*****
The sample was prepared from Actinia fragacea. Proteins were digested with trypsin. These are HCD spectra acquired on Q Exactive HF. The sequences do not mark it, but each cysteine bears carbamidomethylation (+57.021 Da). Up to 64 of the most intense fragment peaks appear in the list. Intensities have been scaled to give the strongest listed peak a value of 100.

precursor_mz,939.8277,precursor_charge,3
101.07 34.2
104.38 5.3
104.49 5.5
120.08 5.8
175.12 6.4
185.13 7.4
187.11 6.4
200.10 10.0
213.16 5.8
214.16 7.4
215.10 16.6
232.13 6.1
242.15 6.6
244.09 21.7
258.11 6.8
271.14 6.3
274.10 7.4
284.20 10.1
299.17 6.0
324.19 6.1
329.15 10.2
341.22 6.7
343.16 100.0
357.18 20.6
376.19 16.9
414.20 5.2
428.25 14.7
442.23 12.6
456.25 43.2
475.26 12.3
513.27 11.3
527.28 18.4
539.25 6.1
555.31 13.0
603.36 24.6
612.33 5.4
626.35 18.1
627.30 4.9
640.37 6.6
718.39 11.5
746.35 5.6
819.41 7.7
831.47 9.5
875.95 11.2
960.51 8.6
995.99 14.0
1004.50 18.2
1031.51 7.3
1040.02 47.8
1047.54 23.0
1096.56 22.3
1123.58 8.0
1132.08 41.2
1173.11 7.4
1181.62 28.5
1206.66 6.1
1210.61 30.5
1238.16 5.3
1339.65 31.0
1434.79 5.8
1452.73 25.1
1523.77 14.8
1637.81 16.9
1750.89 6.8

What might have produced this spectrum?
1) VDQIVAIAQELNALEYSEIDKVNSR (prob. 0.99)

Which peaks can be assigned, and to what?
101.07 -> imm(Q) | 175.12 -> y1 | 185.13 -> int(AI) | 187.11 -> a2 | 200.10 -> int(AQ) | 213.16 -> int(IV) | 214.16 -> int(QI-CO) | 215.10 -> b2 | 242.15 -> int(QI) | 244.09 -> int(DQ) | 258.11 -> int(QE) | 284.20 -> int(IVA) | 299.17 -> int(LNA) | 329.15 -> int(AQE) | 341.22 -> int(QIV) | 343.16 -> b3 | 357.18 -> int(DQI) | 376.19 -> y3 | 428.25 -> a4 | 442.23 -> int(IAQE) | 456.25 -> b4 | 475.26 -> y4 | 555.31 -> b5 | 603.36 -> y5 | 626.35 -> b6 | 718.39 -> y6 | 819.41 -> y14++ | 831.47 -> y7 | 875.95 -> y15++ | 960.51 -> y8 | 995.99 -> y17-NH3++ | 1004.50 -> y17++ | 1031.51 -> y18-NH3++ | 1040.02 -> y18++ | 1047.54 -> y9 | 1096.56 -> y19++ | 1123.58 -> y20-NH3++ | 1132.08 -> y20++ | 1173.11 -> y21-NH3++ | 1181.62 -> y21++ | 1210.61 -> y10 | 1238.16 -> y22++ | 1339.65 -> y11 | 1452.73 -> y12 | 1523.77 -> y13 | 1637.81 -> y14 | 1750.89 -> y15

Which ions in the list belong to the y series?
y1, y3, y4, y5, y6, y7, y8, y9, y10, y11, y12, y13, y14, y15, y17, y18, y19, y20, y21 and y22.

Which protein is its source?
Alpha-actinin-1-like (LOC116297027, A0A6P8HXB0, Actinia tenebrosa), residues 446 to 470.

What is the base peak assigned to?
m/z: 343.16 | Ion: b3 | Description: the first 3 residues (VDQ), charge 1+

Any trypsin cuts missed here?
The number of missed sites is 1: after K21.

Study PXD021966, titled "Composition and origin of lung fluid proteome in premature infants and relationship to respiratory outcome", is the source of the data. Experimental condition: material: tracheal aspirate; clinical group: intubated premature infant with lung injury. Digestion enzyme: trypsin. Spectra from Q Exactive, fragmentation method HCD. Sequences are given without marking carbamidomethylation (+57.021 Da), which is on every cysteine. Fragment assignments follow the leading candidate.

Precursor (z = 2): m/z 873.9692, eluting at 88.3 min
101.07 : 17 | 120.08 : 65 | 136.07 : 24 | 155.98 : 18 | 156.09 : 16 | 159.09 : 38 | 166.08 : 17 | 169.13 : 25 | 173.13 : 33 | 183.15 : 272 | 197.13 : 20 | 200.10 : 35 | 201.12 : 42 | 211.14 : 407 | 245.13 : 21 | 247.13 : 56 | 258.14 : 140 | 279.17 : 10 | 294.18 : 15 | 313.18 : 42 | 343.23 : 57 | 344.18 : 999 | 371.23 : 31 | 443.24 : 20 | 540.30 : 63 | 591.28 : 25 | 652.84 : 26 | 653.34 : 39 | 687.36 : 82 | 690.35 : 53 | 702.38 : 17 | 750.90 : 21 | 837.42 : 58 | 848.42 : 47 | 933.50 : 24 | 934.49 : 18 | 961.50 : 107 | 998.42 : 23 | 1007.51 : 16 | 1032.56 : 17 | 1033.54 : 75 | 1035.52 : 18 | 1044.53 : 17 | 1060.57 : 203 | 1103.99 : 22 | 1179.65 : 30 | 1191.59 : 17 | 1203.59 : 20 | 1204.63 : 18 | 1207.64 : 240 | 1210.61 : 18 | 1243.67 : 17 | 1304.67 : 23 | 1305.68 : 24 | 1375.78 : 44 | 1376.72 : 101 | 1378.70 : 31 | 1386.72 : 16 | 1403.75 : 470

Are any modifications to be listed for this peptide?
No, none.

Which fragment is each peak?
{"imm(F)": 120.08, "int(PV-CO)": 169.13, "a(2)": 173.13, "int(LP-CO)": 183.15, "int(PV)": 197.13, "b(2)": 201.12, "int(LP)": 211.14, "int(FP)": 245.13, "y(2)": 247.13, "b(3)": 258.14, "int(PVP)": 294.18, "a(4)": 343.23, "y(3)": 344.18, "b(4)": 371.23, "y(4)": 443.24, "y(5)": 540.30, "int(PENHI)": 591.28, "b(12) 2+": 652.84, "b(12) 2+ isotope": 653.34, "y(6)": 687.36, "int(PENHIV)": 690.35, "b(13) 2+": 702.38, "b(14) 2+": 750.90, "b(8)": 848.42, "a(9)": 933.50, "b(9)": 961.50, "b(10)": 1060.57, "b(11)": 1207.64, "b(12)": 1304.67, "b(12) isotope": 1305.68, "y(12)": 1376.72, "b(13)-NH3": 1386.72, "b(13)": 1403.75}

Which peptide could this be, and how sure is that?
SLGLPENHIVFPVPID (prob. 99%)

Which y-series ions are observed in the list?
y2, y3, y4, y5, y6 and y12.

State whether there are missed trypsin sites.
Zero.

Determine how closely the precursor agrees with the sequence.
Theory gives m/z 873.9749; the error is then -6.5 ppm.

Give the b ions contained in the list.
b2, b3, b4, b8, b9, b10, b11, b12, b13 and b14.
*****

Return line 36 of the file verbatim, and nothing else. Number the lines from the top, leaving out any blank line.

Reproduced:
555.31 13.0